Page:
Roots of American music

Black History Month concert celebrates African-American composers


Spirituals. Ragtime. Blues. Rhythm & Blues. Jazz. American music is defined by these original genres created by the African-American community. In celebration of Black History Month, tenor Salman Lee and musicologist/pianist Claire Detels team up for their second annual concert honoring “Great Music of African-American Composers.”

The “Great Music of African-American Composers” concert will be presented Sunday (Feb. 11), 3 p.m., at St. James Episcopal Church, 208 Camino Santiago.

Salman Lee is a lyric tenor. He grew up singing Muslim chants and trained in classical singing at the Tanglewood Institute and Westminster Choir College. Lee enjoys singing a wide range of styles including jazz, folk, popular and classical music. He recently was away from Taos for six months and is happy to be back home.

“I feel very supported in this town not only as a person but as a musician,” Lee commented. He said Detels has been “my rock since I’ve come back to performing in a more classical setting.”

“She’s been super, super supportive,” said Lee. “I love working with Claire and she’s very open to new ideas.”

Musicologist and pianist Claire Detels is a Professor Emerita from the University of Arkansas in Fayetteville. As a professor, she specialized in opera and African-American composers and genres. Detels is the assistant director and pianist of the Taos Community Chorus and founding member and current president of PianoTaos,

The program of “Great Music of African-American Composers” includes Samuel Coleridge-Taylor’s arrangement of the traditional spiritual “Sometimes I Feel Like a Motherless Child,” William Grant Still’s “Three Visions,” Margaret Bonds’ “Hold On” and “I Got a Home in that Rock.” Also, included are Scott Joplin’s “Weeping Willow,” Billie Holiday’s “God Bless the Child,” Thelonious Monk’s “‘Round Midnight,” and Duke Ellington’s “It Don’t Mean a Thing.”

Detels noted that when she was a professor she frequently gave a lecture-recital called “Roots in the Delta.”

“The roots of so many of these genres developed by African-Americans influenced American music and from there world music. They are spirituals, blues, ragtime, jazz and rhythm & blues. All of them have their roots in this Delta area,” Detels explained.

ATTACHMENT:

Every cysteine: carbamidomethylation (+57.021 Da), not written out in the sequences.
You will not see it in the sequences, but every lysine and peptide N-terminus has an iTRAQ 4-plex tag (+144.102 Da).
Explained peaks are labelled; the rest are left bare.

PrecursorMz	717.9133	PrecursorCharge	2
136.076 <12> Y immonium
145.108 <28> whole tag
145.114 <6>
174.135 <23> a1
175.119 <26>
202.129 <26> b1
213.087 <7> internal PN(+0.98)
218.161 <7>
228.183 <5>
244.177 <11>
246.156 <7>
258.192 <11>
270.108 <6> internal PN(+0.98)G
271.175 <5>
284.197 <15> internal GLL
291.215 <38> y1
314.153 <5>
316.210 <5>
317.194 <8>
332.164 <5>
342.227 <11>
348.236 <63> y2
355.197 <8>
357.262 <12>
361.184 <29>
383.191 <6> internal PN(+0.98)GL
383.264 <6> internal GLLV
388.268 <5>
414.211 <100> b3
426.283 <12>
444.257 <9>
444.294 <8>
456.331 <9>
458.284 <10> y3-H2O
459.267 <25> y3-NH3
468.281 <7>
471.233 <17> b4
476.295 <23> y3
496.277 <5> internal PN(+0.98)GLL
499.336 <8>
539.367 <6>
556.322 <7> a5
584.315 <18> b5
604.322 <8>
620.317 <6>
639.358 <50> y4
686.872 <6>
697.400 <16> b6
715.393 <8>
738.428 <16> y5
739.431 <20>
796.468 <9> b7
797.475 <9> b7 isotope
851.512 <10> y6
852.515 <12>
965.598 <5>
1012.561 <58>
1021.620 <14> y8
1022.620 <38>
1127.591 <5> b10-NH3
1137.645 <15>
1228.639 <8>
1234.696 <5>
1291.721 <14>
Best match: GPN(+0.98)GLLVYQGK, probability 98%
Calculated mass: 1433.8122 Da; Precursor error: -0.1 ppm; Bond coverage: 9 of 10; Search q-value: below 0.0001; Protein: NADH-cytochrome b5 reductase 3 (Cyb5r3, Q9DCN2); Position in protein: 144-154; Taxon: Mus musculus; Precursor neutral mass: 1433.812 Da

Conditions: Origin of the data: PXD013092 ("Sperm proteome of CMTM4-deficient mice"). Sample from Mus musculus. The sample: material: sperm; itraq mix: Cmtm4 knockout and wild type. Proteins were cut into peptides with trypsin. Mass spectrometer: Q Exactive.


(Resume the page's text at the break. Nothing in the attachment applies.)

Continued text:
As one example, Detels spoke about the origin of the American blues.

“Blues appeared to have developed in the 1890s at the end of Reconstruction and … all of the horror of Jim Crow,” said Detels. “This new style of folk song was first noticed by W.C. Handy who later became an important publisher in New York City. There was this style of folk song he’d never heard before. He heard it at a railroad station by a gang of workers. What he noticed about it was that instead of the standard four phrases that most songs have, this was based on three phrases, and there was a harmonic structure that was very regular, which was not the typical song structure. And, there were these harmonies that got to be known as blues harmonies, where both the major third of the scale and the minor third of the scale were used back and forth. And, the same thing for the seventh note of the scale. It could be flat, that is low, or high. In these melodies, you heard both of those things present, and it really made them stand out.

“Now, we don’t know how or why this developed, but one theory is that the fusion of pentatonic scale with European major and minor scales led to this unique feature,” Detels said. “It was very distinctive. Ever since, that’s become a key element of American popular music.

Detels explained that the music that Africans brought over from Africa was pentatonic – based on a five-note scale.

“Pentatonic scales are common in other world cultures as well, but not primarily in European-based music. So that really stood out. The rhythm of African music also stood out as something different from white European traditions.”

Asked why he feels it is important to have a concert celebrating African-American composers for Black History Month, Salman Lee responded, “Black people have given so much to society, particularly American society. It’s too important to pass over.”

Tickets are $15; $10 for veterans, students and seniors; and free for children age 12 and under. For more information, call (575) 779-9889.